Amid all the hand-wringing over the recent release of PISA (Program for International Student Assessment) scores showing mediocre achievement by American students in Reading, Science, and Math, I found myself once again wondering: Where was History? Why aren’t we assessing it and publishing the results?
Certainly, nearly every school system across the country has developed and implemented a history and governance curriculum across various grade levels, and new Common Core Standards address this, but why, for so many years, do test scores continue to be aggregated and reported with the omission of the social sciences (except for the painfully recurring appearance on social network sites of appalling misjudgments and misidentifications on U.S. and world geography maps by American students)?
We are rapidly losing a shared heritage of historical knowledge that E. D. Hirsch, Jr., warned us about more than a quarter of a century ago with Cultural Literacy. While researching my most recent book, Backstage at the Lincoln Assassination, I traveled last year to another city and chanced to dine at a fine, upscale restaurant. In the course of the evening its manager came by to welcome me and ask what brought me to her city. When I told her it was to research an aspect of the Lincoln assassination, she looked at me blankly for a moment and then said, “Lincoln was assassinated?” She honestly didn’t know.
She is not alone. If we are losing this much ground nationally in student achievement in Reading, Science and Math, it is frightening to conjecture how far we are falling behind in History. Yet History matters, and matters a great deal.
History is Precedent, and ignorance of precedence goes far beyond George Santayana’s admonition that those who do not remember the past are condemned to repeat it. Much of the governmental and socio-political structure of our nation is based on precedent—on adherence to the tenets and clauses of the Constitution of the United States, which we justifiably revere. Our courts return to it repeatedly to interpret events two and a half centuries removed from its creation by our founders. How, then, can any adult understand the causes and implications of these events when he or she has not acquired an understanding of precedence in childhood or adolescence?
History is Context—our shared record of the strivings and challenges and setbacks and triumphs of individuals whose lives must be understood in the context of their era—a context that can never be comprehended through the mere memorization of dates. For me, that meant researching and communicating the tribulations and, in some cases, complicity, of a group of forty-six dedicated theatrical employees. As is so often forgotten, the assassination of our sixteenth president occurred in a theatre, by an actor, in front of an audience: context. Recent observations of the fiftieth anniversary of the assassination of another president in many cases noted the importance of its context, both in terms of the city of Dallas and of the security parameters, so different from those practiced today.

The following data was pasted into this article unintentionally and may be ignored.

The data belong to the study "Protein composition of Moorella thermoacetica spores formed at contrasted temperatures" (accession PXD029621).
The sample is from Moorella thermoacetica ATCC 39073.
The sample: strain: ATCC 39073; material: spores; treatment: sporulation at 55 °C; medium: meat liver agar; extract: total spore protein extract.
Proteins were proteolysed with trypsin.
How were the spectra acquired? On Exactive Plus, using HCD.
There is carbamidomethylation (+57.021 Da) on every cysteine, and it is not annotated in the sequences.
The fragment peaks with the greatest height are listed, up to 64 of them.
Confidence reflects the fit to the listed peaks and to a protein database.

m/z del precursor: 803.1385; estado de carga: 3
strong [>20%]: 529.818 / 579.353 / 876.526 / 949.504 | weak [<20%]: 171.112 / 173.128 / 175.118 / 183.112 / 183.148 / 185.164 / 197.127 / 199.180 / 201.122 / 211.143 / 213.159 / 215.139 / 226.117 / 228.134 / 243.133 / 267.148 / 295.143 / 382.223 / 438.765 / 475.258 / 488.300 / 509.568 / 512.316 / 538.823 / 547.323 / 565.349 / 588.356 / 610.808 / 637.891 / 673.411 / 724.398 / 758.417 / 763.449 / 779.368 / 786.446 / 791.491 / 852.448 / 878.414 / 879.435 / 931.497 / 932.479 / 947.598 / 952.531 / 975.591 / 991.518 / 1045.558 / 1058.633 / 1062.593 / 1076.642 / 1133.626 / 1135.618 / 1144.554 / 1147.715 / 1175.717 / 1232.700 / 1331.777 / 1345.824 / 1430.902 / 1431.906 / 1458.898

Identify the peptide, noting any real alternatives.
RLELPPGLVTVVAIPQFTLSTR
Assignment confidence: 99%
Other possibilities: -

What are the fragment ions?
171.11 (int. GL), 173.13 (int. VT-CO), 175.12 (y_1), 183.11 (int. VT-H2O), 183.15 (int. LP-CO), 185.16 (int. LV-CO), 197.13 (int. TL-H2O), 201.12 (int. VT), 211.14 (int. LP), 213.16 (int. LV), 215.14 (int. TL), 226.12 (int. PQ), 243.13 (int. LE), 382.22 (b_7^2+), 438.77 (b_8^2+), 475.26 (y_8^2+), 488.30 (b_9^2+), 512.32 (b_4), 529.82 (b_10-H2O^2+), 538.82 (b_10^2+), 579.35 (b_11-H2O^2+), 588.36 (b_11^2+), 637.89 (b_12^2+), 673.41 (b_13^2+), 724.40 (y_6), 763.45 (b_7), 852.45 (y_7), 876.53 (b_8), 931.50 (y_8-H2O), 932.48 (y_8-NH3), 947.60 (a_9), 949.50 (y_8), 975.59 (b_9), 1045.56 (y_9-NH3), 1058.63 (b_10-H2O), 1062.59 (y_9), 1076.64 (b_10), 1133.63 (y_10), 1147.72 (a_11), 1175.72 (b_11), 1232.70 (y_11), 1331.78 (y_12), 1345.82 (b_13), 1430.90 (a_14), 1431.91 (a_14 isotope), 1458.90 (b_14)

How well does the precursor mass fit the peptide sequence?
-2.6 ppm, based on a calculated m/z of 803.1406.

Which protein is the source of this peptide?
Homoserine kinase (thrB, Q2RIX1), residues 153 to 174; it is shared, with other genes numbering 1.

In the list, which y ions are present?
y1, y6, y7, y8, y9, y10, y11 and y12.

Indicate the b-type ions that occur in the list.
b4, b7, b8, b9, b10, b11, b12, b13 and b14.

History is the study of the relationship between the Individual and his/her Society—the role which each of us plays, with its incumbent responsibilities, as a member of a democracy. Yet how are any adults supposed to understand that role and those responsibilities without having previously acquired their “user’s manual”? Voter turnout in the United States is historically anemic. Yet how can an informed selection be made if each person does not understand the issues and candidates in terms of their impact on the life of that individual voter? Does it matter that each voter knows that today’s Republican Party was founded in 1854 and the Democratic in 1832? Not nearly as much as the need to understand the historical development of the values and platforms and campaigns of each party that has brought them to the eve yet another election cycle in 2014.
History matters. History, at the risk of seeming trite, is “Our Story.” And we’re not telling it, or assessing it, very well.
Thomas A. Bogar, a professor of theatre history, is the author of Backstage at the Lincoln Assassination (Regnery History, 2013).